This is an archive of a previous Meaningful Play. View current Meaningful Play.
|Title||Inclusive Game Design|
Dr. Karen Schrier, Associate Professor, is the founding director of the Games & Emerging Media program at Marist College. From 2018-2019, she is also serving as a Belfer Fellow for the ADL's Center for Technology & Society, where she will be making anti-bias games and researching using games for perspective-taking, compassion, and bias reduction. Prior to Marist, she spent over a decade producing websites, apps, and games at organizations such as Scholastic, Nickelodeon, BrainPOP, and PBS/Channel 13. She is the editor of the book series, Learning, Education & Games, published by ETC Press (Carnegie Mellon), and co-editor of two books on games and ethics. She has written over 40 publications, including single-authored articles published in journals such as Educational Technology Research & Development and the Journal of Moral Education. With Matthew Farber, she co-authored the UNESCO MGIEP working paper, The Limits and Strengths of Using Digital Games as "Empathy Machines." Her latest book, Knowledge Games: How Playing Games Can Help Solve Problems, Create Insight, and Make Change, was published in 2016 by Johns Hopkins University Press. She is also working on a book for Oxford University Press on using games for civics and ethics education. Dr. Schrier holds a doctorate from Columbia University/Teachers College, master's degree from MIT, and a bachelor's degree from Amherst College.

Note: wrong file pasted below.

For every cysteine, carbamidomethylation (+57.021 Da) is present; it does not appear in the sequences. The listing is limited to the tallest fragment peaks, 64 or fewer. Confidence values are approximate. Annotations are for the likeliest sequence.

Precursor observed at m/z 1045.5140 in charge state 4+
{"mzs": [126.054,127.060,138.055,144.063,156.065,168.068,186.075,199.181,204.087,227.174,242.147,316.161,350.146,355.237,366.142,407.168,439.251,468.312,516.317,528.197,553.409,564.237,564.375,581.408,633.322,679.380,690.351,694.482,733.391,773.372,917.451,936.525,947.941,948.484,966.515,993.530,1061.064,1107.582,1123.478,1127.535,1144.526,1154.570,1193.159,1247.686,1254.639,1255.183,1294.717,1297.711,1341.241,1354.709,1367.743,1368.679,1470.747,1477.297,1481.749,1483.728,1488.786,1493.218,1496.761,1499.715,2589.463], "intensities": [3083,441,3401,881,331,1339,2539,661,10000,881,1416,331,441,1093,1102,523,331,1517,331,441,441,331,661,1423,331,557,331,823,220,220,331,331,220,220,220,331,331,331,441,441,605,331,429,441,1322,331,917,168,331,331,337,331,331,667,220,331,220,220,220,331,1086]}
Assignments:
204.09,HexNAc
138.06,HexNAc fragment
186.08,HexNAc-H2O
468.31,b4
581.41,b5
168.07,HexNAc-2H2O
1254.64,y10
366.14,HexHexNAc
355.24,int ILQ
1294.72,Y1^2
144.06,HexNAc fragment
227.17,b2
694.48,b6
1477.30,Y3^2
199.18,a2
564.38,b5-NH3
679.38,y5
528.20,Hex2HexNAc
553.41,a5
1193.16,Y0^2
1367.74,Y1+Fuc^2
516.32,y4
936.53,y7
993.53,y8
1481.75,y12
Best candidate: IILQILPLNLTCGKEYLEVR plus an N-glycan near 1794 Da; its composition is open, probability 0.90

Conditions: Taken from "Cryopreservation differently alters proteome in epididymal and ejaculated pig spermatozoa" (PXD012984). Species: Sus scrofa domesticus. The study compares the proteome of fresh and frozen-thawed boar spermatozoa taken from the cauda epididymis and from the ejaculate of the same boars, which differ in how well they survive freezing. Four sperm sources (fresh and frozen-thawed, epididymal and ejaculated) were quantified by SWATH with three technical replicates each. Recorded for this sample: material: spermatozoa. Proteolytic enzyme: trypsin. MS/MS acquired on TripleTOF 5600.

|Time||Friday, October 12, 2:30p-3:30p|
|Location||MSU Union Ballroom|
|Description||What does it mean to "belong" when it comes to gaming? Are there types of designs, communities and play styles that are more exclusionary or inclusive? When we make a game that targets a certain demographic, do we also end up excluding some people? How do we make games that express our unique identities and perspectives, while also ensuring that everyone else feels like they "belong" in our game world? In this talk, I will share late-breaking takeaways from the work I am doing with the ADL's Center for Technology and Society on games and inclusion, bias reduction, and empathy. I will also provide recommendations that designers, educators, and researchers can use to help people feel more included in games and gaming communities.|